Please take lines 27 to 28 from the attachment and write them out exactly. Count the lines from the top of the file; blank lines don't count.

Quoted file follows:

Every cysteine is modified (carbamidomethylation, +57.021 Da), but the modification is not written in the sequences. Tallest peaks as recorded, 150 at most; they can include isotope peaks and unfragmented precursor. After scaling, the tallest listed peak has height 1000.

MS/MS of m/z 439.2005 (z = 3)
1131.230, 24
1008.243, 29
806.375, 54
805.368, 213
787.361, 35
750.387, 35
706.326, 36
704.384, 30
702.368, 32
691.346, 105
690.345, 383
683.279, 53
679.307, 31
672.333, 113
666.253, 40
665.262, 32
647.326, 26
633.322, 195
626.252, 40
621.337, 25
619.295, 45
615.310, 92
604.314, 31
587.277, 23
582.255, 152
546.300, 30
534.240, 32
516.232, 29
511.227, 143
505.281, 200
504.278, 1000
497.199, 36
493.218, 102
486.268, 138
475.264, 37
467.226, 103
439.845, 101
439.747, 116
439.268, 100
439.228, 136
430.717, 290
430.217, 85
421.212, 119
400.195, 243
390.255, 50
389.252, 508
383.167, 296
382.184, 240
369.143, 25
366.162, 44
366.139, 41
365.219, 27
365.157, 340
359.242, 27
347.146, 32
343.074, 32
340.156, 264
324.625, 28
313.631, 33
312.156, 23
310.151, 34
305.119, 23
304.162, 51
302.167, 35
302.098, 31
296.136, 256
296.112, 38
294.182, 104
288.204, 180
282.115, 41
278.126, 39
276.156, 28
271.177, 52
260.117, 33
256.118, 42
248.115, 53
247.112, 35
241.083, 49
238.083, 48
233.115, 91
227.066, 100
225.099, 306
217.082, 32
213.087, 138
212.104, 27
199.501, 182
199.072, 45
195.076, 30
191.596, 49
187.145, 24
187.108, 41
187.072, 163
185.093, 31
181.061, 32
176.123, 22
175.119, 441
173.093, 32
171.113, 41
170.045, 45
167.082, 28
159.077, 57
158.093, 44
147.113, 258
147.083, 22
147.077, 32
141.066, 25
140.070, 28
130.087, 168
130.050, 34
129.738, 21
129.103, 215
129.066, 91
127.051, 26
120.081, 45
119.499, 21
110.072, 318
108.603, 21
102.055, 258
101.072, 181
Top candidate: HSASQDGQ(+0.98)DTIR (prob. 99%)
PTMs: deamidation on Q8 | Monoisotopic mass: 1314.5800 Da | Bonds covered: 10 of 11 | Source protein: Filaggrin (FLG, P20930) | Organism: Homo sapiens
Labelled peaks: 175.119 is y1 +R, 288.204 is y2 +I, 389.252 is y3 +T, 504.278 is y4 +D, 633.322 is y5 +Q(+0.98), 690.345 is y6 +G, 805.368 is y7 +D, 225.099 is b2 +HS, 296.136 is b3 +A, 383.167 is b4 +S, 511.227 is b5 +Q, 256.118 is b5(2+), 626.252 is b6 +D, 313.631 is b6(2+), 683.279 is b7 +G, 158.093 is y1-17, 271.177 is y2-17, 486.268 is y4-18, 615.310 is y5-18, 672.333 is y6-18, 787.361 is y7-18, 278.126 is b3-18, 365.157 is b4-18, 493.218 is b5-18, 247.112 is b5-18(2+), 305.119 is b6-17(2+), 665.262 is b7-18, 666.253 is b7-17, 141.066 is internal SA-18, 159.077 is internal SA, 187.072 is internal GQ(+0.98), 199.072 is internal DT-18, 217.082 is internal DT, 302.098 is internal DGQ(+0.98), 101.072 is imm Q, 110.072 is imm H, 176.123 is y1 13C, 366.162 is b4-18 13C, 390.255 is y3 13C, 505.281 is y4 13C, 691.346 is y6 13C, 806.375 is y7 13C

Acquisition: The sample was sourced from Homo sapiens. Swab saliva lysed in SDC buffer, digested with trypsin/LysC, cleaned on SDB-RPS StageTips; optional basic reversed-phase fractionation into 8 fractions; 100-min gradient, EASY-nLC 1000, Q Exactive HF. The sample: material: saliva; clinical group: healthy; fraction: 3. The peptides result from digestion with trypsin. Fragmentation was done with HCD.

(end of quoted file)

582.255, 152
546.300, 30